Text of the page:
Academics Struggle for Civil Society in Iraq
WASHINGTON – Two of the three scholars invited from Iraq to share analysis of academic conditions there could not get visas to attend this week's meeting of the Middle East Studies Association. Those gathered at the annual meeting for a panel on “the role of academics in building civil society in Iraq” had to settle for having the papers paraphrased to them by a colleague. This twist of fate, however, prompted the remaining panelists to reflect on the challenges that still exist for students and scholars in a post-Saddam Iraq.
Though Riyadh Aziz Hadi, a high-ranking administrator at Baghdad University, and Amer Qader, a professor at Kirkuk University, were unable to attend the event, their scholarly work was presented before the panel.
“This is kind of good for the event in a sinister way,” said Abbas Kadhim, professor of Islamic studies at the Naval Postgraduate School, in Monterey, Cal. and a product of Iraqi higher education. “This shows you some of the difficulties that remain for Iraqi academics. If someone cannot attend an event like this -- because of a denied visa with one year’s notice [the case for Hadi and Qader] -- you’re looking at a sequestered group of people.”
Scholars in Iraq are still relatively isolated from the outside world, Kadhim said, citing the pertinent example of the difficulty of securing a visa for foreign research. Domestically, he added, most have severely limited and unreliable Internet access, if they have access at all.
Though not to the extent that it was during the Saddam regime, Kadhim said, academic freedom is still constrained in Iraq. Inside the classroom, he said, the free flow of ideas between student and professor is limited by former customs. For example, he noted that many Iraqis consider the questioning or challenging of a professor publicly an “act of hostility.” Even the wider academic curriculum cannot offer a diversity of interests or values to students, he said, noting that degrees are “cookie cutter” by design and leave no room for electives.
Scholars are similarly constrained by administrators and government officials, Kadhim said, calling the university just another “mini dictatorship.” Though Saddam has been deposed, he said many “Saddamists” still exercise their control over academe. He noted that many unfairly awarded degrees were given to some academic administrators now in control in Iraq. Some, for example, wrote their dissertations on topics such as the “economic genius” and the “eloquence of the speeches” of Saddam Hussein.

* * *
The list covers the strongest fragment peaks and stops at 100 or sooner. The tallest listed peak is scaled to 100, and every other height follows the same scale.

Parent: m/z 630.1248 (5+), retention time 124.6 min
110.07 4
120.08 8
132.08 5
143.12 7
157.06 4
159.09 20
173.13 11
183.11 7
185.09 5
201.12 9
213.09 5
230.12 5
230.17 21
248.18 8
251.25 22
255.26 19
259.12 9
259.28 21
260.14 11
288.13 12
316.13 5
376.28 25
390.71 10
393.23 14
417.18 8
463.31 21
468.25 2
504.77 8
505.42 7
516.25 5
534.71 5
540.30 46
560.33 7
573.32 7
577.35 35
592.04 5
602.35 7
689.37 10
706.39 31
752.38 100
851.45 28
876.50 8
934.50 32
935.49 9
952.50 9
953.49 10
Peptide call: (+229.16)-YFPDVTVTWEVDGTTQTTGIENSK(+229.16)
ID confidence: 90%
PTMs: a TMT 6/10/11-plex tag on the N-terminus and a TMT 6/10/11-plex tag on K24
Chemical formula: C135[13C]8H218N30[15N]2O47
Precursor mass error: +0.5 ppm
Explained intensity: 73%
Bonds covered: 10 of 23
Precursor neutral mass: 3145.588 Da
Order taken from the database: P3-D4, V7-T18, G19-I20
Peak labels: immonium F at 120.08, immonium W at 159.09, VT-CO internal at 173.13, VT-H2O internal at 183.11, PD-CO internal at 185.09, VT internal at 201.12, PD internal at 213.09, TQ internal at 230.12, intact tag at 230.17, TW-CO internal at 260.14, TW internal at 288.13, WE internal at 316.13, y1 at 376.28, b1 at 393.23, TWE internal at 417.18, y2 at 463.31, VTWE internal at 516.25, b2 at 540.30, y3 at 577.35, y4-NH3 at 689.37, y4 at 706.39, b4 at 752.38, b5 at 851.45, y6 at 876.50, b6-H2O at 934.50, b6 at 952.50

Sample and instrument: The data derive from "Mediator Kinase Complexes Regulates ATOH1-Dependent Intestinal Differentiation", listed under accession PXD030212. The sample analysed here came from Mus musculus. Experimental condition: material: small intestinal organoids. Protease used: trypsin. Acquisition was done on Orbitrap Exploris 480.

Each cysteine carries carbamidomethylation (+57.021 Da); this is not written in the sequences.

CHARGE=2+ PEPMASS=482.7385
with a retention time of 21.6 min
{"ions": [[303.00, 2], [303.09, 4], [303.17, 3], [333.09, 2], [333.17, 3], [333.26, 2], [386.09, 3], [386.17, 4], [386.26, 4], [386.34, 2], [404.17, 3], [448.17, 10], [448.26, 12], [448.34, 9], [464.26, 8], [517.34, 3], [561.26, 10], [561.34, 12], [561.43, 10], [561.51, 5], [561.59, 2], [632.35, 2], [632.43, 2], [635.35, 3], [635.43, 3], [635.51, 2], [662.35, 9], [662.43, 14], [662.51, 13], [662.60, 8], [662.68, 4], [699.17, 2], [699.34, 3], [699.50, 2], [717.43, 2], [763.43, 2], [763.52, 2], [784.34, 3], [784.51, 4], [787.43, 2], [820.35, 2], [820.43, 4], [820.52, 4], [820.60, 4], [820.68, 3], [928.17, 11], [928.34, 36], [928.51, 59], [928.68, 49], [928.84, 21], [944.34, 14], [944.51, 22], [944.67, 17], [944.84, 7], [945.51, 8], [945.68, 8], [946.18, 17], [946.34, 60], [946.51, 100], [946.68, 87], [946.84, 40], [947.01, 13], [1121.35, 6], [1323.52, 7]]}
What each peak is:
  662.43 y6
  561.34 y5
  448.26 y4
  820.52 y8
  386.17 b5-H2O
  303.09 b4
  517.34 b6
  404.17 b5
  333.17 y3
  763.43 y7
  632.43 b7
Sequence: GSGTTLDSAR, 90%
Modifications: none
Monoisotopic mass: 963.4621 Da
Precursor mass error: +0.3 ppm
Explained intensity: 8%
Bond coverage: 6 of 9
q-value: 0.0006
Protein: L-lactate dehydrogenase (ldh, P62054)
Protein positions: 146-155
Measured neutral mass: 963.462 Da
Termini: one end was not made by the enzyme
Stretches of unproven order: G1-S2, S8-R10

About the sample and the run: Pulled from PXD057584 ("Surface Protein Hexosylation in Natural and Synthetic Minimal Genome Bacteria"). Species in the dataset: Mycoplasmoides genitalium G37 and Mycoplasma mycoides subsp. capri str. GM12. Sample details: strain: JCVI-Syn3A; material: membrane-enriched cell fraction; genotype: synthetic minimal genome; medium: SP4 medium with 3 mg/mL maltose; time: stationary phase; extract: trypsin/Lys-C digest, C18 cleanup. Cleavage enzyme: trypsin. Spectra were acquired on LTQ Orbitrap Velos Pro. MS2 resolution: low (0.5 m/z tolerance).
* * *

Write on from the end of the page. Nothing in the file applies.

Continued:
Iraq has suffered a brain drain since the 1990s, Kadhim said, when a number of scholars left the country to teach either elsewhere in the Middle East or at American institutions. Academic freedom was only one concern of these fleeing scholars, he said, noting that many professors lived on a salary of $5 a month in the early 1990s.
Hadi and Qader's papers, presented by Kadhim in their absence, touched on the security concerns of many academic scholars. Their works noted that while state universities are pleading with expatriate academics to return to Iraq, many scholars are unwilling to risk their lives to do so. As Kadhim noted, "It can take upward of 30 years to generate a junior scholar in a field in Iraq, but it can only take a 25-cent bullet to end their life."
Despite the immediate concerns for academe in Iraq, Kadhim said he was still optimistic about its future, if only because of its resilience through conflict.
“It’s a miracle that there is even higher education in Iraq,” Kadhim said. “One thing happens at Virginia Tech and the campus is shut down entirely and some of its students are traumatized, quite rightly, to this day. Imagine that happening every day to students in Iraq.”
Encouraging to some is the increase in educational opportunities for Iraqis. Amal Shlash, director of the Bayt al-Hikma Research Centre in Baghdad, described higher education as the “only achieving activity in the country.” In 2002-3, the academic year of the United States invasion of Iraq, there were 19 public universities and three private universities in major towns throughout the country -- four of which were in Baghdad. Now, the country hosts 23 public universities and 23 private universities. The country went from educating 322,000 students in 2002-03 to educating around 370,000 students this year.
Shlash said, during the Saddam era, universities were only allowed to be built in cities with populations greater than one million. Now, she said, universities can be built anywhere in the country. This has resulted in a higher number of female enrollees than ever before because many young women now no longer have to leave home to attend a university. At Baghdad University, the enrollment is 57 percent female. Even more striking, in the southern city of Nasiriyah, the university’s enrollment is 71 percent female.
In spite of this enrollment growth and the news that the Iraqi government is making greater oil profits than ever, Shlash noted that higher education receives a lower percentage of the state budget than it did during the Saddam regime. Since 2003, the government appropriation for higher education has remained relatively static between three and four percent.
The only way to further encourage the growth of higher education and rescue Iraqi society is for these institutions to demand more money from the government, Shlash said, noting that many do not have the luxury of catering philanthropists as institutions do in the United States.
“We need to rebuild the middle class in Iraq,” Shlash said. “The people with a quality higher education have left the country. No democracy can succeed in a country without a middle class.”